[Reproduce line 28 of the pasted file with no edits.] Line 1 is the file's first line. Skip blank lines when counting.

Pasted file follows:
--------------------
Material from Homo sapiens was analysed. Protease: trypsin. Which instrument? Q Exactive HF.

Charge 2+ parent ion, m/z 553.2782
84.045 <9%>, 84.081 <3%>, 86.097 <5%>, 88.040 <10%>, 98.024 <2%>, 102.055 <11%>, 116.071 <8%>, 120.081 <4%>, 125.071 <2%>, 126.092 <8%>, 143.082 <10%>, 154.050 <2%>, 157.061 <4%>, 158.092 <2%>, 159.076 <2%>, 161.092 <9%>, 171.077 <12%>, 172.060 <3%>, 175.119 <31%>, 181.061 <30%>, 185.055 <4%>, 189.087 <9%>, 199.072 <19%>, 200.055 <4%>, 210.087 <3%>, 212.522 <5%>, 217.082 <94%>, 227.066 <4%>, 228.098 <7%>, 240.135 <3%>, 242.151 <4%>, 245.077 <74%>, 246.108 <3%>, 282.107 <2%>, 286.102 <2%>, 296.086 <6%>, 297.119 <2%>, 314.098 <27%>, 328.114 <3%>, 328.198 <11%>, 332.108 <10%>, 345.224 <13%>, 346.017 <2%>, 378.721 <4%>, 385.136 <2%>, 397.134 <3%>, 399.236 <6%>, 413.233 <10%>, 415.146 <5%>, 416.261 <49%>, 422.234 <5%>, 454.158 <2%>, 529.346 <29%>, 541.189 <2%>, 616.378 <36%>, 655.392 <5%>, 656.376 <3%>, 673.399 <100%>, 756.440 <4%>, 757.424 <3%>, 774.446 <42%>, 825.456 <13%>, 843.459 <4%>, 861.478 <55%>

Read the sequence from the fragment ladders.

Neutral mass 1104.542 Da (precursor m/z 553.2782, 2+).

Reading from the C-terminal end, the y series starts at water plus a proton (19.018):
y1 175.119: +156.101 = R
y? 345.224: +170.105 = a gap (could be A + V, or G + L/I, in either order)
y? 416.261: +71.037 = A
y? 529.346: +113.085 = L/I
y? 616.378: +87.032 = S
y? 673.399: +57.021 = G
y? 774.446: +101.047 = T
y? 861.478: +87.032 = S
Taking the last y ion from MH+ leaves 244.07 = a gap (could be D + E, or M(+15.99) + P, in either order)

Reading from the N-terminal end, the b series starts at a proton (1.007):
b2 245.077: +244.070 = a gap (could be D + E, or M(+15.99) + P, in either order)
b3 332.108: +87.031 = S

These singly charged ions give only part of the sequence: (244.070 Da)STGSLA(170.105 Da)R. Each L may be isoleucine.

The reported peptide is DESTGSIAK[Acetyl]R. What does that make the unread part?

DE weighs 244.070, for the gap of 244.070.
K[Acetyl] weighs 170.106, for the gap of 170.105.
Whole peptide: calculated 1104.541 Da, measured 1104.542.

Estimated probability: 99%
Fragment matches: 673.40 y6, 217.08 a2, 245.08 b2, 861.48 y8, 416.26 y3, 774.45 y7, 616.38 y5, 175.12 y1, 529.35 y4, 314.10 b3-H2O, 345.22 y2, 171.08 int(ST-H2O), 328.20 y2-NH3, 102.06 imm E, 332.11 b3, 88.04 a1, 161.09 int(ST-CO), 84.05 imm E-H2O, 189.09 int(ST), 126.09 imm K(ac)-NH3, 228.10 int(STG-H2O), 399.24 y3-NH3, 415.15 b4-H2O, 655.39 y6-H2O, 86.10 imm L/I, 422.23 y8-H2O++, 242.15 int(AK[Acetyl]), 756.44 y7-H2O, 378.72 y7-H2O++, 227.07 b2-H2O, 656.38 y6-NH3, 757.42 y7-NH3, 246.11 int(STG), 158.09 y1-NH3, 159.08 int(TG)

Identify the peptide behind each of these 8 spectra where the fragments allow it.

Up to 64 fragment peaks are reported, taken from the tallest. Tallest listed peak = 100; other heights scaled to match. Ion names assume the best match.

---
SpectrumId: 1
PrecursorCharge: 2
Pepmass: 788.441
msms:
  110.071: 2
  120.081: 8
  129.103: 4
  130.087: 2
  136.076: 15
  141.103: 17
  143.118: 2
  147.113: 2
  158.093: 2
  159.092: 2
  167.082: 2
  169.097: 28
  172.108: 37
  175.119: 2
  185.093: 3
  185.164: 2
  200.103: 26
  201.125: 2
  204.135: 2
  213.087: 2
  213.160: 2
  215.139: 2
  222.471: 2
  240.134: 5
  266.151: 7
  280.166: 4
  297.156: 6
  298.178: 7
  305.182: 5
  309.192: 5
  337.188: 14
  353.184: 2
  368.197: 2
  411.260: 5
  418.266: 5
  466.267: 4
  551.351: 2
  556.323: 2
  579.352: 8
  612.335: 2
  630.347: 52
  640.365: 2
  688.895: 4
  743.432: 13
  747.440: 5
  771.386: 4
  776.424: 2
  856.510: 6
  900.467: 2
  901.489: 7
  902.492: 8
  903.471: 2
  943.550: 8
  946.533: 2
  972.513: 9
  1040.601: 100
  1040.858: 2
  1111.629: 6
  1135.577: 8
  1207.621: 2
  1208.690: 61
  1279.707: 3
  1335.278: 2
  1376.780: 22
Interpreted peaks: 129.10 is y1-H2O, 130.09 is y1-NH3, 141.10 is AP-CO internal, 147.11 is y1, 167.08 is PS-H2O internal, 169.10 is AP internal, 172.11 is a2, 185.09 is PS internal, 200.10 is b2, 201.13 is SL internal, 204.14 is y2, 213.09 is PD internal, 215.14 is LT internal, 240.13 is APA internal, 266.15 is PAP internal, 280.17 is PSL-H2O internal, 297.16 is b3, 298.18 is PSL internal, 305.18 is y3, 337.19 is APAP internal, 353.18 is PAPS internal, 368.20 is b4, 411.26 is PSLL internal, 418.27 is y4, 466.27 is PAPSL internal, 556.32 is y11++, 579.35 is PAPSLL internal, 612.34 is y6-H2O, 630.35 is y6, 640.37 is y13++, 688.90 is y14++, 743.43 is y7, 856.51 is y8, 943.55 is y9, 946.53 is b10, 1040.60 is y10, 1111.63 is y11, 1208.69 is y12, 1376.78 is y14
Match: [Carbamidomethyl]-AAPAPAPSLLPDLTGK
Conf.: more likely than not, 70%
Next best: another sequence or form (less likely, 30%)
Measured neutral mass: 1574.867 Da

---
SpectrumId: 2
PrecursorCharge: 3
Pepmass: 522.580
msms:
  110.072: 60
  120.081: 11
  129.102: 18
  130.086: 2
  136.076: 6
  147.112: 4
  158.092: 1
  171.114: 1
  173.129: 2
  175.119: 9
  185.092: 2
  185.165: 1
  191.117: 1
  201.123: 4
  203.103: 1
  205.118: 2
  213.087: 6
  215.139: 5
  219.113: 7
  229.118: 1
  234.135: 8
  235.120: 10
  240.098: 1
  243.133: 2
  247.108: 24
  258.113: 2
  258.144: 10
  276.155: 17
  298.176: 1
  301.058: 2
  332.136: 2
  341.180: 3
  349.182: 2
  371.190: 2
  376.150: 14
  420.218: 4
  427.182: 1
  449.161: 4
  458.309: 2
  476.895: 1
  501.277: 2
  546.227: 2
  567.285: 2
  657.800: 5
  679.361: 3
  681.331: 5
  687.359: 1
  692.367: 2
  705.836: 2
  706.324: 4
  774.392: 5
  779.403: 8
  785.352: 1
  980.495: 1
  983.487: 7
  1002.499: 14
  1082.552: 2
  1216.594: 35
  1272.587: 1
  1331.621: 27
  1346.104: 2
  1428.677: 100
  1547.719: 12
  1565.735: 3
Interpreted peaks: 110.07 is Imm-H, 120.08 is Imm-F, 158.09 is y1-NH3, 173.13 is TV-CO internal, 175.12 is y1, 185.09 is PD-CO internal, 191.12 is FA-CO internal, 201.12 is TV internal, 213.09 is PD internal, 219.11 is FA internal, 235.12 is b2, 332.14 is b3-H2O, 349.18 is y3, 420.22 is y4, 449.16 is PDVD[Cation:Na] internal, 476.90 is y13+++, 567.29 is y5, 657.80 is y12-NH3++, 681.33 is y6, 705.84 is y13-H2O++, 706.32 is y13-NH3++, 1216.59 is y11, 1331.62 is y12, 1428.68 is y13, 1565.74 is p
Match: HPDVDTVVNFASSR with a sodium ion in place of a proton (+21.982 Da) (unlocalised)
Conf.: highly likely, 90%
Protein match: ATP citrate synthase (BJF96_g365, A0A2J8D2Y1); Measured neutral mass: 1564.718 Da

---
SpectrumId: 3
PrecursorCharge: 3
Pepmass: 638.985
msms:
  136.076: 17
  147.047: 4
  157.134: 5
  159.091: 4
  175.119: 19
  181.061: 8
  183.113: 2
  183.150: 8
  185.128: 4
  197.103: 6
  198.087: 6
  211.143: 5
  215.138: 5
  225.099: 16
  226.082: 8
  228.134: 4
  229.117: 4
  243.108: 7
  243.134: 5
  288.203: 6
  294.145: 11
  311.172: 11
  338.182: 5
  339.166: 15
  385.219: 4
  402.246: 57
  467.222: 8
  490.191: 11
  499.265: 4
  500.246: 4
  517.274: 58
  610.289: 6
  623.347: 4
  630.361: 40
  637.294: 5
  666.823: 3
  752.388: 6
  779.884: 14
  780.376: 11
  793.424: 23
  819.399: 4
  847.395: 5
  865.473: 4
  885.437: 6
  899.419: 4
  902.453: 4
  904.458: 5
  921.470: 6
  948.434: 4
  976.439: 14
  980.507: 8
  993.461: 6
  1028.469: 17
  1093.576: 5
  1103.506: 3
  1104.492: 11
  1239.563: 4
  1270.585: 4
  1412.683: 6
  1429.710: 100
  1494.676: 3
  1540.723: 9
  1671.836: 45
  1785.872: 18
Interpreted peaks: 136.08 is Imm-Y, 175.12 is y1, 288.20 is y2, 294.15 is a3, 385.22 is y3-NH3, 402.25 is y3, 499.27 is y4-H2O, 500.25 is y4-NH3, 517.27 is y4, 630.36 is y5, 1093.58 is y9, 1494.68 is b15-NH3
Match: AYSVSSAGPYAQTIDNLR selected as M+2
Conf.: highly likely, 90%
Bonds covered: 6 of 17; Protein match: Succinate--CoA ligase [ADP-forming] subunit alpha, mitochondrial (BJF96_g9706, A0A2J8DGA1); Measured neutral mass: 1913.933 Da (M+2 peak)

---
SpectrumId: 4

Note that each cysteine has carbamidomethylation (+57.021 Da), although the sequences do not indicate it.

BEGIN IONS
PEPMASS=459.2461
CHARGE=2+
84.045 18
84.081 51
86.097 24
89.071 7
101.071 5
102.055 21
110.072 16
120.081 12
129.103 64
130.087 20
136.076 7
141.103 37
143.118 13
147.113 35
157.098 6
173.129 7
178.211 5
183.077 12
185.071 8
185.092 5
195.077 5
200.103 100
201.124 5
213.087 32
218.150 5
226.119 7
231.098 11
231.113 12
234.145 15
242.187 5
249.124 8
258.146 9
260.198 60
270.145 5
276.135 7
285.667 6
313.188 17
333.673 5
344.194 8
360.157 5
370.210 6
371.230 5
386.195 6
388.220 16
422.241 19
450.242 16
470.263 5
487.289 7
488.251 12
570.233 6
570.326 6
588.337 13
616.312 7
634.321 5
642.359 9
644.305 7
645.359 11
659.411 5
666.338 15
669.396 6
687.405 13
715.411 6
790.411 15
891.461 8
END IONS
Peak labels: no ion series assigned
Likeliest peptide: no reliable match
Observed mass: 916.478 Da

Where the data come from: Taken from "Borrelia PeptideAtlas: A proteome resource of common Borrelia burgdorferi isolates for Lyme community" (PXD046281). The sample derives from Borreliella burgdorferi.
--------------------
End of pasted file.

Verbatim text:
---